There is nothing more liberating, exhilarating, and enticing than strapping on a 20kg backpack and a pair of Tevas, jumping on a plane, and experiencing the world on one’s own. As a female, it can be intimidating to go travelling by yourself. There are sleazy men (heck, even sleazy women!) to worry about, the threat of being preyed upon because of your smaller stature, and above all that, many women love having a pal around to chat with.
Make no mistake: it’s usually safer to have a travel partner. But hey, rules were made to be broken, and breaking this one to go it alone is often worth the leap.
Southeast Asia is a region most conducive to solo female travel. Why? Well, first of all, and most importantly, Southeast Asia is one of the safest places in the world to travel. Sure, there are crimes in this part of the world, but they are no where near as prominent as other places, even in the first world. I’ve often said that I feel far safer in Bangkok than I do in Vancouver. A good portion of Southeast Asians practice Buddhism as their religion, which teaches them to be mindful, calm, and totally non-aggressive. The Muslims in Indonesia are known as the most moderate Muslims in the world, and if you’ve ever met a Filipino, you probably don’t need to be told how kind and generous they are.
Though in the countryside, you may get some confused glances from those not used to seeing a woman traveling alone, in the cities and touristy places, it’s becoming increasingly common for women to sit down for a cup of coffee with the sole company of a good book. Of course, it’s important to take precautions – don’t walk down dark alleys, etc. – use your common sense.
Here are some steadfast tips for solo female travel in Southeast Asia:
- Someone who cares about you should always know where you are. Make an agreement with your family/friends back home that if they don’t hear from you every four days (or so), they should start to worry, and by the fifth day, they should alert the authorities (just make sure you remember to keep in touch with them every other day!).
- Know where the pressure points are. You probably won’t, but just in case you do get attacked, it’s good to know how to quickly and easily cause pain to your attacker so you can get out of there fast.
- Get off your computer/phone. Relish your surroundings. For once you aren’t pestered by having to make conversation, and can truly take in everything that makes this new city/town so fabulous.
- Be sure to ask your guesthouse if they have any specials for single travelers. They just might have a single room for a few dollars less than the double.
- CouchSurfing.org is your friend! CouchSurfing is a project that allows users to create a profile and look up people all over the world, offering their couch (or spare bed, whatever) for free. Single women have the easiest time finding free places to stay using this site, and it’s possible to check your potential host’s references to make sure others had a good experience with them as well. Plus it’s an amazing way to meet new friends and have them introduce you to sights in the city that you’d never find with the Lonely Planet.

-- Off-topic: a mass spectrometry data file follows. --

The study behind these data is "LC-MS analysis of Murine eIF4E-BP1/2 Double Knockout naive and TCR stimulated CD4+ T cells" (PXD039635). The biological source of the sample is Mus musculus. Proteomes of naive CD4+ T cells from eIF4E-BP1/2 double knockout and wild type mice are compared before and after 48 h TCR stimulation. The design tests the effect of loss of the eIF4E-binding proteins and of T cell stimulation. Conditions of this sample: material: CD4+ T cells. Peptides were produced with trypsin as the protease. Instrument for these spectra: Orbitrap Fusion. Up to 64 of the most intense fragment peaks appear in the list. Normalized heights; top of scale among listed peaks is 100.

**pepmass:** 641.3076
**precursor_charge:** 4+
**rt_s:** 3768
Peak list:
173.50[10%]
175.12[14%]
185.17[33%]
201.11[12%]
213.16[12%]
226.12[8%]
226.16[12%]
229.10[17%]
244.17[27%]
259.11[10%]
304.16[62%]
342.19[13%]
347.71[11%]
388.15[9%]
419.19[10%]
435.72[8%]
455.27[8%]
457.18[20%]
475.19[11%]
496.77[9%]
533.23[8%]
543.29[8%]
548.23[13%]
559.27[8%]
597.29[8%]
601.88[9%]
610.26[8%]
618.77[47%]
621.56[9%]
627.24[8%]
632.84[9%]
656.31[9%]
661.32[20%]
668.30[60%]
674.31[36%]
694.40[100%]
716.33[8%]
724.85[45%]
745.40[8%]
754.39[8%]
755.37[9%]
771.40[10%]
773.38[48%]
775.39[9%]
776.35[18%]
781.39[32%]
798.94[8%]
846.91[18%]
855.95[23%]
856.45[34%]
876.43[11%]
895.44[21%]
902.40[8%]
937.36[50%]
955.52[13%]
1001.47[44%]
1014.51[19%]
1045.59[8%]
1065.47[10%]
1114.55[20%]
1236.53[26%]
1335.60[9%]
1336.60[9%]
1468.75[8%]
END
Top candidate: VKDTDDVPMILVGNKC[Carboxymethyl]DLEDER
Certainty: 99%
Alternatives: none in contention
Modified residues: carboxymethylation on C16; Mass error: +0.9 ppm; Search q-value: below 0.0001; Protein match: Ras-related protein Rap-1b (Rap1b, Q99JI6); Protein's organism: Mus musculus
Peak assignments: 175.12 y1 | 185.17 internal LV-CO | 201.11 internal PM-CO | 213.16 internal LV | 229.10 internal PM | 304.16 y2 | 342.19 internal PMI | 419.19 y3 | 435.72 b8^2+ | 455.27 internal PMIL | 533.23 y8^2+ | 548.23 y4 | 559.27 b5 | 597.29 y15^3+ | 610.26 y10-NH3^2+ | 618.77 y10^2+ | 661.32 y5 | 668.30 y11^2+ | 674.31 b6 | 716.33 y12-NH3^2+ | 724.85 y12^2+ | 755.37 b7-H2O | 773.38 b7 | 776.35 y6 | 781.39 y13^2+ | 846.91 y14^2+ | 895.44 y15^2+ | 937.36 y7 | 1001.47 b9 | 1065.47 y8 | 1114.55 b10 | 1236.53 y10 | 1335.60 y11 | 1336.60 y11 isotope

All travel is personal
I backpacked for 10 months in Southeast Asia, and was traveling solo for 1/3 of that time. I was amazed at how strong, independent, and mindful I became when traveling on my own, and at the kindness of strangers who saw a lost, lone girl and did everything they could to help me out. Three months in, a high school friend came to travel with me, and together we saw and did more things in half a year than most people see in their entire lives. It truly changed how I look at life for the better. I was amazed at how well people treated us, and that despite having nearly $1,000 worth of gear in my backpack, and hardly ever using a safe, I never once had anything stolen from me. That’s Asia.
All of these factors connected in my mind, and inspired me to take a leap of faith, and move to Bangkok without a job, friend, or even very much money. I’ve now been here for a year and a half, and have made some of the best friends I’ve ever had, and am almost sickeningly happy with my life. Living as a female expat in Asia is similar to traveling it, but at the same time, a totally different, perhaps even more fulfilling experience.
I have been fortunate in life to have had the opportunity to do this, and in turn, I feel it is my duty to pass on the wisdom I have picked up. It’s simple, if you have the means to travel, why aren’t you? Time is no excuse. Do it now! Create memories of a lifetime by taking a degree in cultural experiences. Hey, if you’re anything like the myriad of women who now live in Asia, you might just end up staying!
Kaila Krayewski, a writer and longtime Thailand resident, explains the transformational power of traveling alone